Since the championship I’ve had two really hard weeks in Donegal. I did 3 to 4 hours per day on the hills around Letterkenny and was completely spent by the end of last week. It was nice to be home and gave Mum and Dad some quality time with Clodagh and me. As a treat at the end of the camp Sam and I went to Kev and Ruta’s wedding in Lithuania for the weekend. Ruta was stunning. It was a fantastic weekend, the last one I will have with my friends for 11 months. I’m off to Newport now for a few days on the track before the real business starts. The international season starts next month and I can’t wait.
Talk soon.   

Tuesday, 23 August 2011

Some things are harder than others...

Every athlete has sessions they dread, the ones that make you want to stop, the ones that you think about for days beforehand. Sometimes you do stop and you feel so worthless, a feeling that builds in you until the session comes round again and the voices in your head that made you stop the first time are louder and more insistent. You develop strategies to drown out those voices, some people count, others close their eyes and imagine a close race and eventually you get through the session. Next time you try to be better, travel more meters in the same time, lift more weights,  do the same distance quicker. You conquer the session but the voices are still there.  With experience you realize the voices are telling you about your state of health, your state of mind.  If they are particularly loud you wonder if you are tired or ill, if they are quiet you take confidence in the progress that this represents.  They are the natural consequence of an assault on your body and they are a vital source of information.
As a younger athlete stopping in a session represented a failure morally, spiritually, pretty much any ally you can think of.  The question of whether I was good enough loomed large. Am I going to make it, is this all wasted effort?  With time I shook those doubts off but it was a gradual process. Session by conquered session I broke down my fears, then I won a race or two. That became a habit and eventually I won the world championships.  I’m trying a different sport now but the process is the same. I’m excited to see how far I can take it. The fear of failure and feelings of inadequacy  have been relegated to a younger time. It's all fun now trying to find my limits. Which brings me to the point.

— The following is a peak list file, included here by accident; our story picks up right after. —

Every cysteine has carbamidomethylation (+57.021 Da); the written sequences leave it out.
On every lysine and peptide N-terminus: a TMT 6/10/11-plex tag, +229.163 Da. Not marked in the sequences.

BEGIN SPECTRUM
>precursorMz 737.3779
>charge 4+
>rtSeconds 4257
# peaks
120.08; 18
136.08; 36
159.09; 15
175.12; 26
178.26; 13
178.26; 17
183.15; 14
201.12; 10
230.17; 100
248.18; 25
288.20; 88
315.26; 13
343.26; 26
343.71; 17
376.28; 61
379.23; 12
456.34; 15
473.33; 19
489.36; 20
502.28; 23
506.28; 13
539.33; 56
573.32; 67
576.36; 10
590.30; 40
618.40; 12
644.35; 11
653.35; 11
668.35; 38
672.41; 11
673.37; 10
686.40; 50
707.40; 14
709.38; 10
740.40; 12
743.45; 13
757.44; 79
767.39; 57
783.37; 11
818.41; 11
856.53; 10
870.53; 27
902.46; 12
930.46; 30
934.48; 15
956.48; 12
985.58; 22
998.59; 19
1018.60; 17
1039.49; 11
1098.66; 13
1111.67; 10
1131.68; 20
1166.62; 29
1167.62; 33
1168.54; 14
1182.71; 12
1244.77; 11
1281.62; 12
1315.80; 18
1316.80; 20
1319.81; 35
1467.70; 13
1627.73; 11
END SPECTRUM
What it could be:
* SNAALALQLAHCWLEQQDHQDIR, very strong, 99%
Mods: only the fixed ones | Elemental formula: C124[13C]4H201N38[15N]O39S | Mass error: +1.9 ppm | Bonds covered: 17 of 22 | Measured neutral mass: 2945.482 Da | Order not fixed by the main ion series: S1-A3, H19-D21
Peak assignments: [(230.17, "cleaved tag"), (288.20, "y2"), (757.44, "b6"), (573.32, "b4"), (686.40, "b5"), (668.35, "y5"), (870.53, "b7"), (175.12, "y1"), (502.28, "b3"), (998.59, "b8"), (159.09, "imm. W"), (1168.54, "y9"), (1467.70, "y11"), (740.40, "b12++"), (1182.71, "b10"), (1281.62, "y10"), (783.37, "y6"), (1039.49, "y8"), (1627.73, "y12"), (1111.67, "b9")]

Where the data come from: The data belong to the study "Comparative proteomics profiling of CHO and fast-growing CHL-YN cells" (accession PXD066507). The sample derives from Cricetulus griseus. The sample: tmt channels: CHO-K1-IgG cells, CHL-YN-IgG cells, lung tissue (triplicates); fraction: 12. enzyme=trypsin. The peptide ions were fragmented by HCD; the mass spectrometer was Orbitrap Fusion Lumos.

We are off to the velodrome in Newport, Wales for four days today. It’s the second week in a row for us and I’m looking forward to it. They are tough camps with a couple of intense sessions on the track each day.  All the coping mechanisms I’ve talked about will be employed  as each session will be maximal. It’s great for us as the feedback on our progress is instant. Brian, our coach, can refine our technique, we can work on our starts and our cohesiveness through the middle of the race and we are developing the savvy you only get from extended track time. It also allows us to gel as a team off the track and the three of us are good friends now. The hard part for me is leaving baby Clodagh behind. She is 8 months now and changing every day. Like every mother I think my little girl is so beautiful and after four days apart I see changes in her others don’t. She claps hands, babbles, crawls, make a new sound. Each time I’m away she does something new. Last week Sam though her to wave when he said bye, bye and I missed it.  Maybe she’ll take her first step or say her first word when I’m away and I’ll miss it. I haven’t developed a coping strategy for that yet. Like I said some things are harder than others.....